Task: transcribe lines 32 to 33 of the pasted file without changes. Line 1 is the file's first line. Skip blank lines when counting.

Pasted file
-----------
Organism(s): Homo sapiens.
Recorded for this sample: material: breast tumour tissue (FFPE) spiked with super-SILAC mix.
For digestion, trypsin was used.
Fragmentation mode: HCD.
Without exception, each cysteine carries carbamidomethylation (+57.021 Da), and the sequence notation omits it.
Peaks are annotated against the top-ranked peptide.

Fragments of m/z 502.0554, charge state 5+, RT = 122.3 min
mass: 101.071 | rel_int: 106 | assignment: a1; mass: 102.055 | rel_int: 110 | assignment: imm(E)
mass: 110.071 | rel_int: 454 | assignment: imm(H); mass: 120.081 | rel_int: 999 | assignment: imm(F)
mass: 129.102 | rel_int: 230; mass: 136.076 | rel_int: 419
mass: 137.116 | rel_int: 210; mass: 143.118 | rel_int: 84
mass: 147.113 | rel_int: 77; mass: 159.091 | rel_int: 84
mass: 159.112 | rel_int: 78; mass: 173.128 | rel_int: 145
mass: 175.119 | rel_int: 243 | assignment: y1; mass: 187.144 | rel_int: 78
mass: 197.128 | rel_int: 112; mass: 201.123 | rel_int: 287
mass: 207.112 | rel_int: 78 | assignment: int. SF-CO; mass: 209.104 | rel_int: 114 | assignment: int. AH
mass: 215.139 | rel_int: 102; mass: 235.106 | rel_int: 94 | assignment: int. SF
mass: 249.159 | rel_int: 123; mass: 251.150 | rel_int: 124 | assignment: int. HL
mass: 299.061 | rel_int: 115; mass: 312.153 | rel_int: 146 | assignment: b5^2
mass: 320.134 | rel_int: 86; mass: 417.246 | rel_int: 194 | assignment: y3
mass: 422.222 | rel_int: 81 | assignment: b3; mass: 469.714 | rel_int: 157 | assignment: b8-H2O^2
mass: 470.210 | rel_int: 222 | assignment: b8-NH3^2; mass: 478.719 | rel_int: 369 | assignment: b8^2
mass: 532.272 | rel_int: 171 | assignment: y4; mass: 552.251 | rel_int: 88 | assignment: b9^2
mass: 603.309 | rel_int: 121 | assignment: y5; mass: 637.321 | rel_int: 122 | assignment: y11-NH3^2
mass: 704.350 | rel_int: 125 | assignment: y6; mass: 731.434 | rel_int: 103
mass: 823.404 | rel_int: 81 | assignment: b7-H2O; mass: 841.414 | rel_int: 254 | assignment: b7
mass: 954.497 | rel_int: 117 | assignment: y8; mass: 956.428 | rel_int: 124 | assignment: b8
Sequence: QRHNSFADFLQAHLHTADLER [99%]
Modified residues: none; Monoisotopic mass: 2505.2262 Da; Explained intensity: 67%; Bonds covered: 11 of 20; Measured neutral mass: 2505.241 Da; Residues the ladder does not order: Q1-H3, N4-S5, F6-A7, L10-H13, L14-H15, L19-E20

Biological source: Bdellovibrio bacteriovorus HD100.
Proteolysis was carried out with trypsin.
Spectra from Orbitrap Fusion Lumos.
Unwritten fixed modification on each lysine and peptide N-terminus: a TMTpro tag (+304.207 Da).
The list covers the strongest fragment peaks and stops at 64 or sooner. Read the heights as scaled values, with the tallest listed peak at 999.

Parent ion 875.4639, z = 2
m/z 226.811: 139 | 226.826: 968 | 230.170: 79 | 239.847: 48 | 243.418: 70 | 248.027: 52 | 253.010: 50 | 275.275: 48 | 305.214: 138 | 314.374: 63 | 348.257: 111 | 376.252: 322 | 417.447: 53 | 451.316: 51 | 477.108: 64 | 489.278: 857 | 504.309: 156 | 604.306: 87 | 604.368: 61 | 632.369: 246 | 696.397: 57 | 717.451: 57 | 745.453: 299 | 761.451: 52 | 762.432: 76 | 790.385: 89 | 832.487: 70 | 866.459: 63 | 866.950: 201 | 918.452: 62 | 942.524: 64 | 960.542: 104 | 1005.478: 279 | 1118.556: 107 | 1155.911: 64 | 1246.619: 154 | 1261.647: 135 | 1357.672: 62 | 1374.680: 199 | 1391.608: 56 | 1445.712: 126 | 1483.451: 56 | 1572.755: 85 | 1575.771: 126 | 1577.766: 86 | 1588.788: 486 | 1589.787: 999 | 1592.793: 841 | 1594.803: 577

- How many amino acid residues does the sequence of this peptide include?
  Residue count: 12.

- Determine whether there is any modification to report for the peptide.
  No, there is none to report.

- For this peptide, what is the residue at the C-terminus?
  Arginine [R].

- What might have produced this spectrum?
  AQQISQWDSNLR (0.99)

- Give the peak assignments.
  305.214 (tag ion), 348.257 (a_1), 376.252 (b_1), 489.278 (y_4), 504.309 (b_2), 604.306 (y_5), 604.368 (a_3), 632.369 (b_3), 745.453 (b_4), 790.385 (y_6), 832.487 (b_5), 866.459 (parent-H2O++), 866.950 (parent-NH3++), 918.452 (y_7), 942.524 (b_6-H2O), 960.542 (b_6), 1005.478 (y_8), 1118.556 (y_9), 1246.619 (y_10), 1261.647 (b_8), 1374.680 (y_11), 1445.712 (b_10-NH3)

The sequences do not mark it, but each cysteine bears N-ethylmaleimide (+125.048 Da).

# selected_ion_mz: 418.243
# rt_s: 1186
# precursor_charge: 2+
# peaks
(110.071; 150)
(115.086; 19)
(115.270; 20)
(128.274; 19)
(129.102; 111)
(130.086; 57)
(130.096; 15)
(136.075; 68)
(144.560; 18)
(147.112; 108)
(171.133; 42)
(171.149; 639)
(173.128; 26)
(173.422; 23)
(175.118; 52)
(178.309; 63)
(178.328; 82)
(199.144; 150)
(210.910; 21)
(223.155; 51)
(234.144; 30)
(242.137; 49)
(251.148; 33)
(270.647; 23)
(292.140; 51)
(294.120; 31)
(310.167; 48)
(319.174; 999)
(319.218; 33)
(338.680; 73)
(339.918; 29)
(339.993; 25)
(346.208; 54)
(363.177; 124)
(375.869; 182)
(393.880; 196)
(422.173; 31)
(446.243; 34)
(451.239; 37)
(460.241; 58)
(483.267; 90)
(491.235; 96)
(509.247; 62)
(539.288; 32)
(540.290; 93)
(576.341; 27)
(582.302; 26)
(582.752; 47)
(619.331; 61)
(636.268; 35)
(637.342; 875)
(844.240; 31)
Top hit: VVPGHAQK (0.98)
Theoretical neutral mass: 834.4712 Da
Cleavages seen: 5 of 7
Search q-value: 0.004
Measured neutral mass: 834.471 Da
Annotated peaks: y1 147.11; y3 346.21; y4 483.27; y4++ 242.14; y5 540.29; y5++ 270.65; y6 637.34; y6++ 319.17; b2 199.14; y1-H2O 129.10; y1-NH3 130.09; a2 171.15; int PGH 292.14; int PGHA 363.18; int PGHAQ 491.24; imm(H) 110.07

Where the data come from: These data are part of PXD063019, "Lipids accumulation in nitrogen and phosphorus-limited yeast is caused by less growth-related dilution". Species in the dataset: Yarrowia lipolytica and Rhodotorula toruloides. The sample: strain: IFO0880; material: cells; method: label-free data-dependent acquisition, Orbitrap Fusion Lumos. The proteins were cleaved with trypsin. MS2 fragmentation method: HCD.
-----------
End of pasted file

Spectra from Orbitrap Fusion Lumos.
Unwritten fixed modification on each lysine and peptide N-terminus: a TMTpro tag (+304.207 Da).